In our last +1, we talked about W.H. Auden’s (genius) quip that routine, in an intelligent person, is a sign of ambition. (I laugh with joy every time I type that.)
Then we did a quick check in on your ambition. And, hopefully, we dialed it up a notch and made sure that your routines were reflecting that strong desire to Optimize and actualize in service to your family, community and world.
Today I want to talk about work and play.
A lot of people think those two things are separate.
I think you’re doing it wrong if your work ISN’T play.
Abraham Maslow would agree. He once said that one of the hallmarks of self-actualizing people is that they get to a place where “apparent dichotomies” are dissolved. In Motivation and Personality, he has a chapter in which he describes the “19 Characteristics of the Self-Actualizer.”
Check out the Notes for a super-quick look at all 19 of those self-actualizer characteristics.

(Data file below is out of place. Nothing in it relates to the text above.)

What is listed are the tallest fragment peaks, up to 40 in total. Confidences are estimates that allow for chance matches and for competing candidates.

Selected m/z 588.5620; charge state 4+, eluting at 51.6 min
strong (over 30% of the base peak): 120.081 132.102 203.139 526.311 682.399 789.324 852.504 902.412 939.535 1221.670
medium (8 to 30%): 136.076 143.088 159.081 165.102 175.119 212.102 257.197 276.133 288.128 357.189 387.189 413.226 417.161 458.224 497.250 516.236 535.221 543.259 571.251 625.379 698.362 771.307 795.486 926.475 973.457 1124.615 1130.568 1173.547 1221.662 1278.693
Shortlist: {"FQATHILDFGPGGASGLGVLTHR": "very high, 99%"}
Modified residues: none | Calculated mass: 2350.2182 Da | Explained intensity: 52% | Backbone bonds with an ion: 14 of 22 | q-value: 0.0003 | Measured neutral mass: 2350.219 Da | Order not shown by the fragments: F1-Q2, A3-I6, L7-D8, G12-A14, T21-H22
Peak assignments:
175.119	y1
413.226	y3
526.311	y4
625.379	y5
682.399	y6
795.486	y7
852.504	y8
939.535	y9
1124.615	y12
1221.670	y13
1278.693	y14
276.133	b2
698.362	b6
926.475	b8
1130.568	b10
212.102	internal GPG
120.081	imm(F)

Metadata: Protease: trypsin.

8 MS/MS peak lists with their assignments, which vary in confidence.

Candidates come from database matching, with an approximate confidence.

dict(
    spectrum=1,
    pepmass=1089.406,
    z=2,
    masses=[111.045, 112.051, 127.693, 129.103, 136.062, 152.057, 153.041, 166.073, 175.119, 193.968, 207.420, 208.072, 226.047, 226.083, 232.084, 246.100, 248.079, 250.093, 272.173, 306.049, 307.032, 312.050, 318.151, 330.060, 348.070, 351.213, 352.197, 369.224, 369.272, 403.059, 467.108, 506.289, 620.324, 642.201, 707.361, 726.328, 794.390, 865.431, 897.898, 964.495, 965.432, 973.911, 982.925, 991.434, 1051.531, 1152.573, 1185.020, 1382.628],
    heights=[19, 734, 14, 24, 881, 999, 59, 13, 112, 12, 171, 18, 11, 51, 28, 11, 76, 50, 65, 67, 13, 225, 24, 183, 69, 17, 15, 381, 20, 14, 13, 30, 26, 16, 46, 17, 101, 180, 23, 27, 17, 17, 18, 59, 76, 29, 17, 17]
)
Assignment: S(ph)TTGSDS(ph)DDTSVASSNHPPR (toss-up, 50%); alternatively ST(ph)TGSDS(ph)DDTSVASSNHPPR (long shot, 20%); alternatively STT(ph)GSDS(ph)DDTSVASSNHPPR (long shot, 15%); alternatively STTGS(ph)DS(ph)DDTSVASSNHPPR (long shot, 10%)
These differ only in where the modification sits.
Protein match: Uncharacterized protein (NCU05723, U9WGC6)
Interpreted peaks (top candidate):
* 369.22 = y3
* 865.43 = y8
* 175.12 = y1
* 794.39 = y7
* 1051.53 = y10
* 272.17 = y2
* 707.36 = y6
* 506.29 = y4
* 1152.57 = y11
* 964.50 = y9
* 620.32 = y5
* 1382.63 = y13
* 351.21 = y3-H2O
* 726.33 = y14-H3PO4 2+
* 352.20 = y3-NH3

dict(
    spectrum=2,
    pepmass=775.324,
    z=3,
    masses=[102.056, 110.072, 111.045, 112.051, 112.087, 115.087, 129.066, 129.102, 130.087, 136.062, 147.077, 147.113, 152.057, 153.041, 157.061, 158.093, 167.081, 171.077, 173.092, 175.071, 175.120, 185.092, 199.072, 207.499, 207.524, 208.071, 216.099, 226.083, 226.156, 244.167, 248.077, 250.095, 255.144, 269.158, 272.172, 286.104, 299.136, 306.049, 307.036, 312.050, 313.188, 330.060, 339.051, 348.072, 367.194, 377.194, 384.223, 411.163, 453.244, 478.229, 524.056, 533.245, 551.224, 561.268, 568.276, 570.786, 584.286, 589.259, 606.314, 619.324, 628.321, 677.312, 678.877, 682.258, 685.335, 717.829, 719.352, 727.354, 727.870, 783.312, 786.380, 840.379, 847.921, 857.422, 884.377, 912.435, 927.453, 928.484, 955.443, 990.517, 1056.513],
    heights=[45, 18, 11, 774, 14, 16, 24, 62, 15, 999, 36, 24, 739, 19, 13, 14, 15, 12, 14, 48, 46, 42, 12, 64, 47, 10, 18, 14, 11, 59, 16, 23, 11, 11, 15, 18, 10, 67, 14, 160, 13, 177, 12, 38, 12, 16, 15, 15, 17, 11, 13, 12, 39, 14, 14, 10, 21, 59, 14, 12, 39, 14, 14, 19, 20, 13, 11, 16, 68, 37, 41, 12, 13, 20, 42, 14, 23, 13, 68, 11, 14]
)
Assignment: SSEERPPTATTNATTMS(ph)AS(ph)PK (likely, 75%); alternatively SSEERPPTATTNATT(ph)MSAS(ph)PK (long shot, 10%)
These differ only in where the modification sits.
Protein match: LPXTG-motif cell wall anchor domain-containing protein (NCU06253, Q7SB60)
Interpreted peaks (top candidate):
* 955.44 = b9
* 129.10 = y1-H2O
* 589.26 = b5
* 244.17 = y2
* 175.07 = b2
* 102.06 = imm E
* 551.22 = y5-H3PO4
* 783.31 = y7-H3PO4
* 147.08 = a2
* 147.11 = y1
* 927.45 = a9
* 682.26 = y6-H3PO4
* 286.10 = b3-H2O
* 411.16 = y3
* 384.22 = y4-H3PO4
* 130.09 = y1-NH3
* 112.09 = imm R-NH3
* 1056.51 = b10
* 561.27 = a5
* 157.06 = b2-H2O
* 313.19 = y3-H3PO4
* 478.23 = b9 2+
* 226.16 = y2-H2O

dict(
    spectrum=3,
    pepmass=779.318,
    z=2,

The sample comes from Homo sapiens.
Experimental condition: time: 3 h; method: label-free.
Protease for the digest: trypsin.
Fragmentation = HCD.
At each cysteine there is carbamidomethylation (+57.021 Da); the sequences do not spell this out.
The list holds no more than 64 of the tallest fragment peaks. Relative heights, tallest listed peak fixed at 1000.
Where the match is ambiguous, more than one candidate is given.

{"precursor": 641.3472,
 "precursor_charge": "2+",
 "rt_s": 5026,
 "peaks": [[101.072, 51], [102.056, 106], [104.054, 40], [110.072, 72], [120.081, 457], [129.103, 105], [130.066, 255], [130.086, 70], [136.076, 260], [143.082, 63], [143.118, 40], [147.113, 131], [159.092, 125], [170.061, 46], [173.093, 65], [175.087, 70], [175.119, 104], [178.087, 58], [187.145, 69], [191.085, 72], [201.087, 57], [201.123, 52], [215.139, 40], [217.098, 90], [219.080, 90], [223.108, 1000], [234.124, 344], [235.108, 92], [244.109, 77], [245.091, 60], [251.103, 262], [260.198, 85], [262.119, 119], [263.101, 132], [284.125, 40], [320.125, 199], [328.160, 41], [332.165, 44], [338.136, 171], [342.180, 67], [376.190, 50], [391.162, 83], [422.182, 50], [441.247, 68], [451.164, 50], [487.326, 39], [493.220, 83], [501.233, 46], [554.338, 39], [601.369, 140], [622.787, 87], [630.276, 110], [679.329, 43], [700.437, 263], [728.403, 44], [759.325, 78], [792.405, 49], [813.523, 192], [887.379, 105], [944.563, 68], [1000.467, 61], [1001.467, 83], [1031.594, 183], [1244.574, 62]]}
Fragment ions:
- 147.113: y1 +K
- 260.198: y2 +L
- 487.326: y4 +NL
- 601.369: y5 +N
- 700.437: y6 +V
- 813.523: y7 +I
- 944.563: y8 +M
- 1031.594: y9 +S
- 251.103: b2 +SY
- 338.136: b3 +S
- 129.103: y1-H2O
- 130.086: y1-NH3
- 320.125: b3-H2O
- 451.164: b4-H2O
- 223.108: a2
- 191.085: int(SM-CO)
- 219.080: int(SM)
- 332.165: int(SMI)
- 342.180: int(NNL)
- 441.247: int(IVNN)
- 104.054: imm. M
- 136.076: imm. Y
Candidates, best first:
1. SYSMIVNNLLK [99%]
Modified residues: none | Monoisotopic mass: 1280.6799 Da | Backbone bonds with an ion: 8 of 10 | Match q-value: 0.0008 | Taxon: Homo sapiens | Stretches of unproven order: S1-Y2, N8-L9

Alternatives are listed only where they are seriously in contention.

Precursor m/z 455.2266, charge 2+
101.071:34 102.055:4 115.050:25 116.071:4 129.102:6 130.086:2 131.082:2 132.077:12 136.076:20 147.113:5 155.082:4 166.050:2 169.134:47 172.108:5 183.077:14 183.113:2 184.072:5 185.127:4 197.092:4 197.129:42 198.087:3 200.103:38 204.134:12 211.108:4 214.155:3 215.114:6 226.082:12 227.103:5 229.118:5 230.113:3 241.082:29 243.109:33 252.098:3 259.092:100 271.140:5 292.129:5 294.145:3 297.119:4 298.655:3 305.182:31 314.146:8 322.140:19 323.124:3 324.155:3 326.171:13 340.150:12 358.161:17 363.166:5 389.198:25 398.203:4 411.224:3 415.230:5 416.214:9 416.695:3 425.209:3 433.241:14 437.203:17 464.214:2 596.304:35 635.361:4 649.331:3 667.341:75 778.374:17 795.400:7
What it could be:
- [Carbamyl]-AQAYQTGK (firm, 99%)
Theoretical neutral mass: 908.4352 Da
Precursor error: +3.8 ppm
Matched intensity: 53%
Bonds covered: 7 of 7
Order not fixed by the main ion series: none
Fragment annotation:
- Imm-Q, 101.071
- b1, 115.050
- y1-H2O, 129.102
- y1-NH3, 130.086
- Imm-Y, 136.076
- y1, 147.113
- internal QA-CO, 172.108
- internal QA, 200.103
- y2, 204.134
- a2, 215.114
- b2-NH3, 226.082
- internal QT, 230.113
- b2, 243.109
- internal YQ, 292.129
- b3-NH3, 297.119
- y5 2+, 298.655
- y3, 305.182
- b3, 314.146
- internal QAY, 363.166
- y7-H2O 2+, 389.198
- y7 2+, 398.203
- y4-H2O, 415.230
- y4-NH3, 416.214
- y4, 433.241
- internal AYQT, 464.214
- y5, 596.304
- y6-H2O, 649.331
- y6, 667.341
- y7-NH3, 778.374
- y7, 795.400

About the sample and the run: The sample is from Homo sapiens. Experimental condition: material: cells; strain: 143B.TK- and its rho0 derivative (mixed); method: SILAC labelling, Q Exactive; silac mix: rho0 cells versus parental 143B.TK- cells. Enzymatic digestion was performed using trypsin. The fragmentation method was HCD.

For now, know this: The 19th characteristic of self-actualizers is their “Resolution of Dichotomies.” For example, he tells us: “The dichotomy between selfishness and unselfishness disappears altogether in healthy people because in principle every act is both selfish and unselfish.”
Another dichotomy that dissolves for self-actualizers?
The dichotomy between work and play.
What happens when work IS play? And when play IS work?
Well, then you get a statement like this from author James Michener in his autobiography: “The master in the art of living makes little distinction between his work and his play, his labor and his leisure, his mind and his body, his information and his recreation, his love and his religion. He hardly knows which is which. He simply pursues his vision of excellence at whatever he does, leaving others to decide whether he is working or playing. To him, he’s always doing both.”
That’s the way to roll.
Here’s to mastering the art of living.
Let’s have fun writing the rules to the game that is our lives and then playing it with all the joy and intensity and excellence we can muster—letting others decide whether we’re working or playing.
For us, we’re always doing both.